Snow Bear rolled over 5,000 miles on Wednesday, January 16, 2019, so it's time for a driving update.
It has been 84 days since my wife's car passed 4,000 miles on October 24, 2018. That means my wife drove Snow Bear an average of 11.90 miles per day, 363.10 miles per standard month, and 4345.23 miles per year over the past month. That's more than the 10.42 miles per day, 317.71 miles per month, and 3802.08 miles per year she drove her car between July 20, 2018 and October 24, 2018. More of her most recent trip to Chicago ended up in this reporting period, so I'm not surprised.
Of course, the important statistic is how much the two of us drove both our cars combined. Between December 21, 2018, when Pearl passed 44,000 miles and January 16 of this year, I drove her another 300 miles. Since the two cars rolled over their previous thousand miles within a day of each other, that means I drove Pearl 1300 miles in the time my wife drove Snow Bear 1000 miles for a total of 2300 miles in 84 days, a combined average of 27.38 miles per day, 835.12 miles per month, and 9995.05 miles per year. That's less than the 30.93 miles per day, 943.30 miles per month, and 11,288.66 miles per year we drove our cars between July and October, but still more than the 25.42 miles per day, 773.31 miles per month, and 9279.7 miles per year we drove together between March and July. Finally, my wife and I are also driving more than the closest comparable period a year ago, November 22, 2017 to March 25, 2018, when we drove a combined 24.61 miles per day, 750.51 miles per standard month, and 8982.65 miles per year.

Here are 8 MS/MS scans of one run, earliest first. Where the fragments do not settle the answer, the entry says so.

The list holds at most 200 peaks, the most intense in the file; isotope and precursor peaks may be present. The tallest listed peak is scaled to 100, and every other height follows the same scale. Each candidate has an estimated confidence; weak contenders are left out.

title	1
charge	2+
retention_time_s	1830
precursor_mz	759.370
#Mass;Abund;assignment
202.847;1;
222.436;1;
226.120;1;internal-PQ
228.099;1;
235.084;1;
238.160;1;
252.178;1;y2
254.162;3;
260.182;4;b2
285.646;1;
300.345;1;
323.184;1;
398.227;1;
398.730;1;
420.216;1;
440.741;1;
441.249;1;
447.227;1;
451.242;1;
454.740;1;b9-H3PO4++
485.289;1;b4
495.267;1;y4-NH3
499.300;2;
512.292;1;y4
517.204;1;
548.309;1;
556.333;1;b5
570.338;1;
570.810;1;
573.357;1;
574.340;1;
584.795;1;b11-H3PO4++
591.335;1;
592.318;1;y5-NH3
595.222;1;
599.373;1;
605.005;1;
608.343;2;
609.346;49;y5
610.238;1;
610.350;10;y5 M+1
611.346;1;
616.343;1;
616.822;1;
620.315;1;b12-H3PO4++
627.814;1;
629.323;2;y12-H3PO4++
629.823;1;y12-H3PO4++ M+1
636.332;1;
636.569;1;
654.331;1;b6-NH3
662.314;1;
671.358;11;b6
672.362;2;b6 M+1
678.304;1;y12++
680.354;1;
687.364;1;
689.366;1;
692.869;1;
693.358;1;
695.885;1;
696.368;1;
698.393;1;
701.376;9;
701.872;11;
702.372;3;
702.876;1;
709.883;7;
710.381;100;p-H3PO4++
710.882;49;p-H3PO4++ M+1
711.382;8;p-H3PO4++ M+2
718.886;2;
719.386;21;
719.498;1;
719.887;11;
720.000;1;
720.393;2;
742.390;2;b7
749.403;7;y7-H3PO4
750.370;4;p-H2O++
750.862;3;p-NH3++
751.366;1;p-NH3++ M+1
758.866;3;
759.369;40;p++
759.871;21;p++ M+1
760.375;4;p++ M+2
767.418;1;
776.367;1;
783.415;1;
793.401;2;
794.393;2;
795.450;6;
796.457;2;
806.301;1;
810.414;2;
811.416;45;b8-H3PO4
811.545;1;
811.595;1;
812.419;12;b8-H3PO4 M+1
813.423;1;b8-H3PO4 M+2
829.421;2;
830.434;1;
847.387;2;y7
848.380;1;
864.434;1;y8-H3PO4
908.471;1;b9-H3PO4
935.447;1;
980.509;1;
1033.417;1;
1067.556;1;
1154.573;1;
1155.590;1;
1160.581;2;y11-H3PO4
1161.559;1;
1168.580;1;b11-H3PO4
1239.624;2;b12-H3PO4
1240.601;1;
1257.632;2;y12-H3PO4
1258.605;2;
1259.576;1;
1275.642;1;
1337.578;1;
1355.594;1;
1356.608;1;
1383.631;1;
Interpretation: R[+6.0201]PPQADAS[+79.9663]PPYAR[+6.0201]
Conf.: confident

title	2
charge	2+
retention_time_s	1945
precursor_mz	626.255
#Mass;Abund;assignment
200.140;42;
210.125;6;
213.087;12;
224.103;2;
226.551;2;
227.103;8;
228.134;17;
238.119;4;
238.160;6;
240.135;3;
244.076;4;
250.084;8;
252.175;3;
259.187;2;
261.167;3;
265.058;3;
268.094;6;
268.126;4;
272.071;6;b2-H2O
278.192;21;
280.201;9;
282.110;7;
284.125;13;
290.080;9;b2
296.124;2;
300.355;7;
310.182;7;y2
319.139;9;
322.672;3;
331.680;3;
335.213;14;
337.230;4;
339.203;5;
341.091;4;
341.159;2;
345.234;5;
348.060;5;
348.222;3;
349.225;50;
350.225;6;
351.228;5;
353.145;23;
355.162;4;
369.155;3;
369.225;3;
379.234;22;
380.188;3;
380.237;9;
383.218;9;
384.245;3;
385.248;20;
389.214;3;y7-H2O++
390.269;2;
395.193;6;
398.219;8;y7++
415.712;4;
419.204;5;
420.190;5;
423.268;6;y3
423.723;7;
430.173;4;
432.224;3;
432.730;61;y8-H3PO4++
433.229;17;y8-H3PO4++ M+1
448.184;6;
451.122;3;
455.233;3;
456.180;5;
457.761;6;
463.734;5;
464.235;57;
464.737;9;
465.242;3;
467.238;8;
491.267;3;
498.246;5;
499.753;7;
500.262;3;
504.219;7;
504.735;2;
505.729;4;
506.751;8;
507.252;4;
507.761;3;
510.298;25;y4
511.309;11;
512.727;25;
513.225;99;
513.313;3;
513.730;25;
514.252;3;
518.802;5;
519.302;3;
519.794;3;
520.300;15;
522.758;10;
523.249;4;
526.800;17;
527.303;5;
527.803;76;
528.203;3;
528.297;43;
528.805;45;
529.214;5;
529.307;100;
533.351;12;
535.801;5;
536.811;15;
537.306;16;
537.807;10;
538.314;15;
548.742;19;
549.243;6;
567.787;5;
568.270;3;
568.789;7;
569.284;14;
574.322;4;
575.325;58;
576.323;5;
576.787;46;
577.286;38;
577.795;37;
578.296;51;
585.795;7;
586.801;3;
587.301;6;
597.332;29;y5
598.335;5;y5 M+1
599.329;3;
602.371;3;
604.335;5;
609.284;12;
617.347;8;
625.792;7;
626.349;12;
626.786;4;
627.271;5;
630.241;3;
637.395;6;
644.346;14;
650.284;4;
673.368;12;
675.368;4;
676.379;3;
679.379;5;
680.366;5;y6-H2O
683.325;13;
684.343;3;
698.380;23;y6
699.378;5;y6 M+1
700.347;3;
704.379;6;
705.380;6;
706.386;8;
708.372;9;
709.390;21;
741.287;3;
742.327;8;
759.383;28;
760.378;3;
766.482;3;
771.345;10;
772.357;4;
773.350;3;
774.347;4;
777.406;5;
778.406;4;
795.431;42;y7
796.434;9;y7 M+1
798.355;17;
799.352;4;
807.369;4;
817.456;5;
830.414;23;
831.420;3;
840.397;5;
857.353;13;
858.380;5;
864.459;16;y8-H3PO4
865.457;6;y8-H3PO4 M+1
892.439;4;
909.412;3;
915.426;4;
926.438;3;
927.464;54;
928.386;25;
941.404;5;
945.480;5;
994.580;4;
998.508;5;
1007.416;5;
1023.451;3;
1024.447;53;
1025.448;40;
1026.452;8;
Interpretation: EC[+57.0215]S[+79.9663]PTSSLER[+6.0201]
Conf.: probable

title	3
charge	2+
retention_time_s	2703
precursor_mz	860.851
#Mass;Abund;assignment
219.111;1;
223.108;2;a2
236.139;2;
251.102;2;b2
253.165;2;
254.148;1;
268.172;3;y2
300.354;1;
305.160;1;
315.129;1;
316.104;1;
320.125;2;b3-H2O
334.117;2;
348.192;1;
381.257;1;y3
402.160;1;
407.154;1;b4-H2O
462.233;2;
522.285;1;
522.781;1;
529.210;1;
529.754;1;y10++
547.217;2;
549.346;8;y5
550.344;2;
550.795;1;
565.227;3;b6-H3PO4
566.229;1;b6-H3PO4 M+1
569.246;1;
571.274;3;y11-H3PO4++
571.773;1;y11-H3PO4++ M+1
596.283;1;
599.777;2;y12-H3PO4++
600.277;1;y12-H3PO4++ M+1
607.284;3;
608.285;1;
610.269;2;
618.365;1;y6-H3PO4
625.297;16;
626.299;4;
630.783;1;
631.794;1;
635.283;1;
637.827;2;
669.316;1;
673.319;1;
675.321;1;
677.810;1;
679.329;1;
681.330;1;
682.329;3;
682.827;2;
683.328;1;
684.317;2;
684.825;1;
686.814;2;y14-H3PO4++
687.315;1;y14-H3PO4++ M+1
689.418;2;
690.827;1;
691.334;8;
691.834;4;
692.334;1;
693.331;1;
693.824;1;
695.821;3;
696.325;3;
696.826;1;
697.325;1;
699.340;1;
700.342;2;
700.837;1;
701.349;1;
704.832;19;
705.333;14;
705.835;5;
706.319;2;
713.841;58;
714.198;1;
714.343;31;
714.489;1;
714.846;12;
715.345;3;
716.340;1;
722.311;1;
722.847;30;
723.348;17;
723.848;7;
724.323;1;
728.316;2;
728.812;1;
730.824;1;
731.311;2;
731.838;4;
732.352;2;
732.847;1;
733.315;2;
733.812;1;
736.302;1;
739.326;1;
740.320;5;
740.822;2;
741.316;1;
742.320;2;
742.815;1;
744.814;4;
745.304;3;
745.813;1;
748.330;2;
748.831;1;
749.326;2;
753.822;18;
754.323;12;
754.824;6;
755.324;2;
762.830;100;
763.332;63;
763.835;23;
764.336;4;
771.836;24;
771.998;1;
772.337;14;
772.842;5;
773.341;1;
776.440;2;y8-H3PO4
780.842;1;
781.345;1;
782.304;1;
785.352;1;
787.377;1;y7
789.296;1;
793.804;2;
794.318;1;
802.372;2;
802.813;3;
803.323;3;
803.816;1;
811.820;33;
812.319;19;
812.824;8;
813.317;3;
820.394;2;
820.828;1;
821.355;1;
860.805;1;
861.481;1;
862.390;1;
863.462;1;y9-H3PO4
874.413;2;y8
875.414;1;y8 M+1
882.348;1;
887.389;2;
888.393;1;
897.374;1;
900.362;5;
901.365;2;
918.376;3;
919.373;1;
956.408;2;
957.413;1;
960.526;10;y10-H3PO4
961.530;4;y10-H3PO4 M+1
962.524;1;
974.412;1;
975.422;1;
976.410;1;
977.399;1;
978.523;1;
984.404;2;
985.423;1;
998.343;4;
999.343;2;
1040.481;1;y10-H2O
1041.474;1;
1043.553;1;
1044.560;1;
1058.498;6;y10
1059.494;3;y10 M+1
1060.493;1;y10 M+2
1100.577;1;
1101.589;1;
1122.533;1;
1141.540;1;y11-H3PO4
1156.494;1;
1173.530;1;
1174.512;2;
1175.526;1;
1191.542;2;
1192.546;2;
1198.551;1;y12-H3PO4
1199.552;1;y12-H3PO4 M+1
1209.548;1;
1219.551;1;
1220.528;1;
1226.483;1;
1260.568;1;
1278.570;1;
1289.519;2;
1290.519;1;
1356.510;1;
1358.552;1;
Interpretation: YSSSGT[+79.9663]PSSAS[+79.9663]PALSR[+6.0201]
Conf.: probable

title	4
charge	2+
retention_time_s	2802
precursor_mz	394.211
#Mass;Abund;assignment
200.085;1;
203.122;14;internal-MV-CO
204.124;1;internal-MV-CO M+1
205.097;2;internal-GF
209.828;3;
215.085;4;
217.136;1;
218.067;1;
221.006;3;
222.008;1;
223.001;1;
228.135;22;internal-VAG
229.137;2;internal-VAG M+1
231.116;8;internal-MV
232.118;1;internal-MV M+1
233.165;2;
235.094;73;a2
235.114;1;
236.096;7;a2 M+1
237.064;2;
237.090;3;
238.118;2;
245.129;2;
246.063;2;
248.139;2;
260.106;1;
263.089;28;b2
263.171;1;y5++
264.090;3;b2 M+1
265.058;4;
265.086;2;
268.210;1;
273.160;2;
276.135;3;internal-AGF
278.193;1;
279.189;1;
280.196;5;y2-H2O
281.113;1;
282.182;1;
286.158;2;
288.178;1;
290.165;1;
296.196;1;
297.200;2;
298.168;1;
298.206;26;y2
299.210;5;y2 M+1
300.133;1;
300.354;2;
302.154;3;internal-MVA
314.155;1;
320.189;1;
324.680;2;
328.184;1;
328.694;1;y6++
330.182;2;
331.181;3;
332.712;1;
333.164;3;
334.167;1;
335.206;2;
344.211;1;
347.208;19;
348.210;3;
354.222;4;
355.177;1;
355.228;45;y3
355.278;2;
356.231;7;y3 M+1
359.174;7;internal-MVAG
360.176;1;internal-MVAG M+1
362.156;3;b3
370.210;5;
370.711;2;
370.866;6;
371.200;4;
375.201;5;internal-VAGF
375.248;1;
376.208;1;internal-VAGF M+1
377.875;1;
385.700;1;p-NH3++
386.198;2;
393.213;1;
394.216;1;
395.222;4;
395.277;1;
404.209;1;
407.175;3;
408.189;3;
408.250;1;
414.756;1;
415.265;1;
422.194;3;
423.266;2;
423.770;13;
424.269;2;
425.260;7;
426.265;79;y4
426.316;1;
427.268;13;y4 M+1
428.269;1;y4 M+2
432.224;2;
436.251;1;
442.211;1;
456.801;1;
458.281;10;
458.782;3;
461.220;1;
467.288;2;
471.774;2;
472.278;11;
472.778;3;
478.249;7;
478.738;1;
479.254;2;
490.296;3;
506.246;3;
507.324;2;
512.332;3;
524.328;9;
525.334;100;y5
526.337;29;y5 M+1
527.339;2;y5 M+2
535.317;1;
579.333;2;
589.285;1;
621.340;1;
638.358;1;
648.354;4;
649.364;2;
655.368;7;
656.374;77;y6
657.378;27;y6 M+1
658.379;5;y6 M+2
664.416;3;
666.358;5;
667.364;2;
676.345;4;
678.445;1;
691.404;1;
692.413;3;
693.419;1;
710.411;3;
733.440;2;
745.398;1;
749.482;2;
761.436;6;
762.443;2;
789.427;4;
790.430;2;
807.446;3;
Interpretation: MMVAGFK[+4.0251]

We are still contributing to the slow increase in miles driven by Americans last year, as Advisor Perspectives/dshort.com quoting the U.S. Department of Transportation reported earlier this week.
"Travel on all roads and streets changed by +0.3% (+0.8 billion vehicle miles) for November 2018 as compared with November 2017. Travel for the month is estimated to be 258.5 billion vehicle miles." The 12-month moving average was up 0.03% month-over-month and up 0.4% year-over-year. If we factor in population growth, the 12-month MA of the civilian population-adjusted data (age 16-and-over) is down 0.05% month-over-month and down 0.7% year-over-year.
Here is a chart that illustrates this data series from its inception in 1971. It illustrates the "Moving 12-Month Total on ALL Roads," as the DOT terms it.
The only good news is that all of the aggregate increase in driving by Americans is from increased population, not the average American driving more. At least our contribution to the twelve months ending November 2018 helped do that.
That's it for this month's driving update. Stay tuned for two days of entertainment features for the holiday weekend.